Another variant is the use of oxidizing gases respectively gas mixtures such as for instance air, in the case of anodic instead of cathodic electrochromic materials such as for instance NiOx instead of WO3.
The manner of function of the invented glazing element is described below:
In the gas mixture introduced between the glass panes, the H2-molecules are absorbed at the electrocatalytic layer and are catalytically dissociated and ionized at this layer. Oxygen molecules entering the intermediate oxygen molecules as a result of leaks are also dissociated and ionized by the catalytic action. If a voltage is applied to the electrically conductive layer, applied immediately to the pane surface, so that this layer becomes the cathode, the electric field caused by it draws H+-ions via the ion conductor into the wolfram oxide layer Due to the opposite polarity of the O2−-ions, these ions do not penetrate the layer sequence, in which the H+-ions migrate due to the potential conditions. At the same time, electrons migrate from the transparently designed electrically conductive layer into the electochromic layer and color the same. The charge neutrality of the electrochromic layer remains ensured by the simultaneous entry of H+-ions and electrons.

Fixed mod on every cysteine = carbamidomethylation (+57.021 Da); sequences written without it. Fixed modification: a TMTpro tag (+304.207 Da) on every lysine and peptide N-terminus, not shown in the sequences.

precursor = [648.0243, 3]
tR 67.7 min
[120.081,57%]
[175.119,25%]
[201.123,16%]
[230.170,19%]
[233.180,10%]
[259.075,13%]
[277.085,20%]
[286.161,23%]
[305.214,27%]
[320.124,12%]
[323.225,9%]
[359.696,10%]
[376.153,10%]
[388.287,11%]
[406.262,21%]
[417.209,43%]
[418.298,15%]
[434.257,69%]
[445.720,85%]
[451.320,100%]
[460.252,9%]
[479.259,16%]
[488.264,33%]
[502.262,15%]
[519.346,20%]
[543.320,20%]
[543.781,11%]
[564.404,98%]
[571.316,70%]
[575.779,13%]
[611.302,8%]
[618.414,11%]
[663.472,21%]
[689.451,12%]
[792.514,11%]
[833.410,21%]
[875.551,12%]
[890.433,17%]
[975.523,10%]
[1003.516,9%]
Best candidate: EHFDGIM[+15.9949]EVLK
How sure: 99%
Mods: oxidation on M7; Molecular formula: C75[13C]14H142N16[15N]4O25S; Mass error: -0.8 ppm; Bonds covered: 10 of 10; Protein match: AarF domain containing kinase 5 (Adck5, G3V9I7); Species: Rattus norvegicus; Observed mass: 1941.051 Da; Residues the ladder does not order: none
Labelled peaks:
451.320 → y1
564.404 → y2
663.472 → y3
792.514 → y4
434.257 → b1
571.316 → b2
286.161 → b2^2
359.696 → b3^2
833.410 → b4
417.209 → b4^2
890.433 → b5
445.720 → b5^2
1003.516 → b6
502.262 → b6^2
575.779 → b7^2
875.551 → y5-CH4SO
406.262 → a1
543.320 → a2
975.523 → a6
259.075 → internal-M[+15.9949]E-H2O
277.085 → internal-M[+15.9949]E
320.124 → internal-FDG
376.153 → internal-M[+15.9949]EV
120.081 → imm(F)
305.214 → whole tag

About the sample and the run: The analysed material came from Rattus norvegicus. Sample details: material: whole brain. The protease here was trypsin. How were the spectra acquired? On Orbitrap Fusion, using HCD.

If the voltage is cut off, the electric field is maintained by the electrochemical potential of the electrochromic layer due to the coloring as is the coloring.
If however the electrically conductive layer becomes the anode, the HH+H-ions and the electrons are drawn off again from the electrochromic layer resulting in decoloring.